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  1. Labeling for CBER-Regulated Products

Advertising & Promotional Labeling Questions and Answers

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What are the general recommendations for submitting draft promotional materials?

APLB recommends that requests for advisory comments on draft materials include the following for both DTC and professional pieces:

  • Form FDA 2253 - Transmittal of Advertisements and Promotional Labeling for Drugs and Biologics for Human Use (check box #13 “Part I/Draft”)
  • 2 copies of the proposed advertising or promotional labeling material
  • 2 copies of the product’s current professional labeling (for example, Approved Package Labeling (PI), Patient Package Insert (PPI), medication guide, and instructions for use)
  • Annotated references to support claims
  • Optional cover letter

Where do the regulations state the requirement for submitting prescription drug advertisements and labeling?

Under 21 C.F.R. 314.81(b)(3)(i) [(3) Other reporting--(i) Advertisements and promotional labeling]: The applicant shall submit specimens of mailing pieces and any other labeling or advertising devised for promotion of the drug product . . . .

Under 21 C.F.R. 601.12(f)(4): Advertisements and promotional labeling shall be submitted to CBER in accordance to the requirements set forth in § 314.81(b)(3)(i).

When do promotional materials for prescription drugs need to be submitted to APLB?

Under 314.81(b)(3)(i), submissions must be made " . . . at the time of initial dissemination of the labeling and at the time of initial publication of the advertisement for a prescription drug product."

Final promotional materials must be submitted with Form FDA 2253 Transmittal of Advertisements and Promotional Labeling for Drugs for Human Use (check box #13 “PartII/Final”).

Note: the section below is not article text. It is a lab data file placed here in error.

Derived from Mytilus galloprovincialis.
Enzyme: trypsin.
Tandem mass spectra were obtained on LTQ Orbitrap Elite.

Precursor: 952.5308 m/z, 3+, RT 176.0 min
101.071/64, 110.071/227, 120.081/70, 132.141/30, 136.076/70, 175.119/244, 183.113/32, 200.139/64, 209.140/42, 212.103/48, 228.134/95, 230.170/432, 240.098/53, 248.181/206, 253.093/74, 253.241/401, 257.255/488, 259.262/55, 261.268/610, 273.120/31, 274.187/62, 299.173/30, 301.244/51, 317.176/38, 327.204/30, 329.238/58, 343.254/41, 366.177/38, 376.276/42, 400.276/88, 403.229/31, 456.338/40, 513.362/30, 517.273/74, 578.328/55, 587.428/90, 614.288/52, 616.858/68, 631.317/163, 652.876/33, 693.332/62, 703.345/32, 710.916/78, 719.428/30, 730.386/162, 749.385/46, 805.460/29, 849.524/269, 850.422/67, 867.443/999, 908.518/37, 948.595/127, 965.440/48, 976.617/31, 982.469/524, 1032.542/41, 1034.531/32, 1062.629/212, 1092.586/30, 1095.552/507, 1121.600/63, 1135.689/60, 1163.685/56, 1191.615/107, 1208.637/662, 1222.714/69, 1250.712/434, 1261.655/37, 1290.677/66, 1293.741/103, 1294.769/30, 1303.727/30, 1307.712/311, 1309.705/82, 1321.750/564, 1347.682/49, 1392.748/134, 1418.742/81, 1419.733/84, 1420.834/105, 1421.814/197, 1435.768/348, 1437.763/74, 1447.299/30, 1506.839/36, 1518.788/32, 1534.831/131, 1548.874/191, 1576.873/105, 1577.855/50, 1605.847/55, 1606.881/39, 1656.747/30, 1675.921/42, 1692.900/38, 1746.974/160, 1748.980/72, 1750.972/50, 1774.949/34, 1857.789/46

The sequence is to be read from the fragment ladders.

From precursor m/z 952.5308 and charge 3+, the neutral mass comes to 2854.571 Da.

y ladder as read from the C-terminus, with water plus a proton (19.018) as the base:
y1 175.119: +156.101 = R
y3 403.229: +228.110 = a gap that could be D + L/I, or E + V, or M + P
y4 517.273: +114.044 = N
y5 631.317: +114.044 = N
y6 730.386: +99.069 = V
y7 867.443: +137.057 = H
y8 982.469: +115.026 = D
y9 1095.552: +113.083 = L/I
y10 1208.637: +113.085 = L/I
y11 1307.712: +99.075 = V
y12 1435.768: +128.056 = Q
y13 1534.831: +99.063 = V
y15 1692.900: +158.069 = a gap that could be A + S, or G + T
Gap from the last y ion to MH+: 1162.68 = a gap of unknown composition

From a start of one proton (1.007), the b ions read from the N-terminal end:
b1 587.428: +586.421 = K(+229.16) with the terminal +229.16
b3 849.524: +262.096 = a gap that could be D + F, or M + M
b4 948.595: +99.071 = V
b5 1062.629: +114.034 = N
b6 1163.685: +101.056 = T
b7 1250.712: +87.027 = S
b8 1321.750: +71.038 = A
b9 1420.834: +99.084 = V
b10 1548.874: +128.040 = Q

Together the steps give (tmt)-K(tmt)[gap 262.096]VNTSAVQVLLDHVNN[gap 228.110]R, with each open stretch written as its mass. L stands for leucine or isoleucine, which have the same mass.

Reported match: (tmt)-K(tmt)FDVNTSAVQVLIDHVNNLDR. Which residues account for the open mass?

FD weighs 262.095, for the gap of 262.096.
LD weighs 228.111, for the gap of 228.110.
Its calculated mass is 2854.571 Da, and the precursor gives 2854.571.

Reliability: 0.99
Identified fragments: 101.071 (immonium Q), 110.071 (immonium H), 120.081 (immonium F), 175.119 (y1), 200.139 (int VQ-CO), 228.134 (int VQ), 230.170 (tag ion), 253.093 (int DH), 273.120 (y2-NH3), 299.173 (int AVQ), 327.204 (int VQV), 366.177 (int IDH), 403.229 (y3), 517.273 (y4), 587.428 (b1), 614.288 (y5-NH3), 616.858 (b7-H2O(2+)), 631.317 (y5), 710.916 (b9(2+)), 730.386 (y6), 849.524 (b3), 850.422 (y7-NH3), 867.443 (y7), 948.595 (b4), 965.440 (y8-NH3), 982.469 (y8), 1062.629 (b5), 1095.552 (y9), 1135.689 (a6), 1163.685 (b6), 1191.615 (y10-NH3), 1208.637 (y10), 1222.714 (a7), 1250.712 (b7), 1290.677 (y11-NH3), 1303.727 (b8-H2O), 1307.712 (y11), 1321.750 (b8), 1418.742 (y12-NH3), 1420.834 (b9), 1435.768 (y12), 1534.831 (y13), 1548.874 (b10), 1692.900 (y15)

For products approved under Accelerated Approval:

Unless otherwise informed by the agency, all advertising and promotional materials that are intended for dissemination or publication within 120 days following marketing approval must be submitted to the agency for review during the pre-approval review period with Form FDA 2253 [Transmittal of Advertisements and Promotional Labeling for Drugs for Human Use] (check box #13 “Part I/Draft”). Furthermore, after 120 days following marketing approval, all advertising and promotional materials must be submitted at least 30 days prior to the intended time of initial dissemination or publication with Form FDA 2253 [Transmittal of Advertisements and Promotional Labeling for Drugs for Human Use] (check box #13 “Part II/Final”). [21 CFR 314.550 and 21 CFR 601.45]

To whom should I send promotional materials?

Food and Drug Administration
Center for Biologics Evaluation and Research
Document Control Center
10903 New Hampshire Ave
WO71 - G112
Silver Spring, MD 20993-0002

Phone: 240- 402-9158
Fax: 301- 595-1302

Note: For CDER regulated products submissions should be sent to Division of Drug Marketing, Advertising and Communications (DDMAC) (see link below).

Can I use electronic submission of promotional materials?

Yes. Refer to the following Guidances for Industry:

  • Regulatory Submissions for Prescription Drug Advertising and Promotional Labeling
  • Regulatory Submissions in Electronic Format

Are submissions under 21 CFR Part 99 required?

  • No. The FDA Modernization Act of 1997, 21 U.S.C. § 360aaa, et seq. (FDAMA section 401) ceased to be effective on September 30, 2006, and the implementing regulations 21 CFR Part 99 are no longer applicable.
  • FDA has provided its current views on the dissemination of medical journal articles and medical or scientific reference publications on unapproved uses of approved drugs and approved or cleared medical devices to healthcare professionals and healthcare entities. See "Good Reprint Practices for the Distribution of Medical Journal Articles and Medical or Scientific Reference Publications on Unapproved New Uses of Approved Drugs and Approved or Cleared Medical Devices (Draft), February 2008."


What is the FDAAA required statement for DTC advertisements?

  • Section 906 of FDAAA went into effect on March 25, 2008 and amended Section 502(n) of the Federal Food, Drug, and Cosmetic Act (FDCA), which now mandates that published direct to consumer (DTC) advertisements for prescription drugs include the following statement printed in conspicuous text (this includes vaccine products):
  • "You are encouraged to report negative side effects of prescription drugs to the FDA. Visit www.fda.gov/medwatch, or call 1-800-FDA-1088."

Do we need to submit Form FDA 3674 [Certification of Compliance, under 42 U.S.C. § 282(j)(5)(B), with Requirements of ClinicalTrials.gov Data Bank (42 U.S.C. § 282(j)] with promotional materials?

No. Promotional materials do not need to be submitted with FDA Form 3674. Provision 42 U.S.C. § 282(j)(5)(B), section 402(j)(5)(B) of the PHS Act, requires that a certification accompany certain human drug, biological product, and device applications and submissions to FDA using Form FDA 3674.